Kolten Wong: Zero or Hero?

My frustration with the second baseman for the St. Louis Cardinals is not a secret. I have publicly voiced my displeasure with Kolten Wong for years. He’s a streaky hitter and the most confusing defender you’ll ever see. However, the Cardinals still keep Wong around.. even going as far as signing him to a huge contract extension. How has that worked out? The answer: It hasn’t.

Whenever Kolten Wong steps into the batters box, I feel a rush of anxiety through my body. Will he actually do something productive? It’s a question many Cardinals fans ask. At the time of this post, Wong has been productive of late. In his last seven games, Wong is hitting .421 with 2 doubles and 3 RBI. His overall season batting average has quietly climbed to .296.

While the offense is starting to show signs of life, his defense is STILL atrocious. It’s not even that he commits errors, it’s the plays and moments of when he doesn’t make the play. Basically there is an easy way to meter Wong’s defense. If the score is close and what a scorekeeper would consider a routine ground ball is hit his way, it will most likely be an error. If the Cardinals are up 8 and Wong has to move to his right and throw across his body to get the out, he will make the play.

Wong has played more than 200 innings so far and has five errors, but it’s only May. I’m confident he will show his true colors down the stretch. In the day and age of Sabermetrics, you can really tell a lot about a player beyond the numbers you see in a box score. One of my favorite statistics is WAR (Wins Above Replacement). WAR represents the number of wins a player added to his team above what a replacement player would add. Right now, Wong has an overall WAR of 0.4. In his career, he has a WAR of 6.0. Now, any rating between 5-7 is considered All-Star quality. That tells me he has the potential to be really good. However, numbers don’t always tell the whole story.

Another great way to judge a player is by his attitude. Wong made headline news during spring training when he told Ben Frederickson of the St. Louis Post Dispatch he didn’t want to share duties at second base.

“For me, the biggest thing is I just need people to have my back. When that comes, it will be good. But, I think right now, it’s just staying with my play, understanding I’m working toward getting myself more consistent, understanding what kind of player I can be. If that’s going to be with another team, so be it.”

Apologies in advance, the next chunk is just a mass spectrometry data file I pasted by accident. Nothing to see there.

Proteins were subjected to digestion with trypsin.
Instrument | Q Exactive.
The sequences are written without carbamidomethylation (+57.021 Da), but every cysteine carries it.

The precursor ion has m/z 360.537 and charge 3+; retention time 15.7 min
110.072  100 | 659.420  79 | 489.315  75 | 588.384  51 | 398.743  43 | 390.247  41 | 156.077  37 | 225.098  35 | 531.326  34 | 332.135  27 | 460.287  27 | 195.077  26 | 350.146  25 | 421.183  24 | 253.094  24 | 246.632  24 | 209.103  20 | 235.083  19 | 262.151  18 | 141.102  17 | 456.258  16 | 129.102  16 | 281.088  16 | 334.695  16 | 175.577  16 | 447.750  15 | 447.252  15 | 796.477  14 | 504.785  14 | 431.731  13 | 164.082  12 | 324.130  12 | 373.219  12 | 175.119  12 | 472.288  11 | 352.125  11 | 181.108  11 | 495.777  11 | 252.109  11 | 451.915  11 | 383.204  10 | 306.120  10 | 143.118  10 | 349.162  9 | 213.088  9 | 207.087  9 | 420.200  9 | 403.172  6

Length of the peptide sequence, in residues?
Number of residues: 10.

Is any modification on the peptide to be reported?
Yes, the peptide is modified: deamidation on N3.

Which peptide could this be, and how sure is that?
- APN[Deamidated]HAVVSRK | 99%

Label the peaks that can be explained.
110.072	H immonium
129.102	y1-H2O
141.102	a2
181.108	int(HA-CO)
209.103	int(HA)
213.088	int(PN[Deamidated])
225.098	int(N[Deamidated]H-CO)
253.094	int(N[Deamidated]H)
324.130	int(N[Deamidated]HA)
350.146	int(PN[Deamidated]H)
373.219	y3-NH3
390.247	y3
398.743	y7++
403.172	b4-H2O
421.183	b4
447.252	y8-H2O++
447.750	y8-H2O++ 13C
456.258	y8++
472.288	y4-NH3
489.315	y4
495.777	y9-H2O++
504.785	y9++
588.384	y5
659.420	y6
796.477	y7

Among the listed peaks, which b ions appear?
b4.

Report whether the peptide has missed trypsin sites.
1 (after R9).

I actually get it. Wong has struggled most of his career to produce a full quality season. Maybe he feels this season is the one where things change. Wong later said he wasn’t demanding a trade and loves playing for the Cardinals.

More recently, Wong showed maturity after a game against the Milwaukee Brewers. Wong made two key mistakes that cost the Cardinals a win. The first mistake was running through a stop sign rounding third base and getting caught in a rundown. The second was in extra innings when he mishandled a routine ground ball. After the game Wong took the blame and had a positive outlook looking forward.

“I made some mistakes I shouldn’t be making. And I’m going to turn it around. If I sit back and worry about one game, I’m never going to get better.”

Kolten Wong will bat leadoff when the Cardinals take on the Atlanta Braves Saturday night. It could be another opportunity to prove to Cardinals fans, and himself, that he can be a hero instead of a zero.


Cardinals commit five errors in loss to Nationals

It was a day of face palms both offensively defensively for the Cardinals on Saturday. The team committed five errors and left 11 stranded in a 7-0 shutout loss to the Washington Nationals. The team also went 0-8 with runners in scoring position.

Kolten Wong was among the players who had at least one error in the game. It was his 5th of the spring after coming off a 2015 campaign where he had a career high 17. It’s certainly a concern for Cardinals fans seeing as how he can be hot and cold at the plate. Saturday, Wong went 2-2 with a double at the plate. Matt Carpenter (2), Ruben Tejada (1) and Greg Garcia (1) accounted for the other four errors.

Saturday was also Mike Leake’s toughest go around since joining the Cardinals pitching staff. He pitched 5 innings and gave up 7 hits and 4 runs including a home run off the bat of Ryan Zimmerman. One good note, Leake struck out seven.

Lefty reliever Kevin Siegrist and right hander Jonathan Broxton pitched the 8th and 9th respectively. They combined for three strikeouts and gave up just one hit and helped stop the bleeding caused by Leake and Rule 5 draft pick Matt Bowman.

Sunday will mark one week until Opening Day against the Pittsburgh Pirates and Jaime Garcia will make one of his last starts of spring training against the Miami Marlins. Jose Fernandez will take the mound for the fish.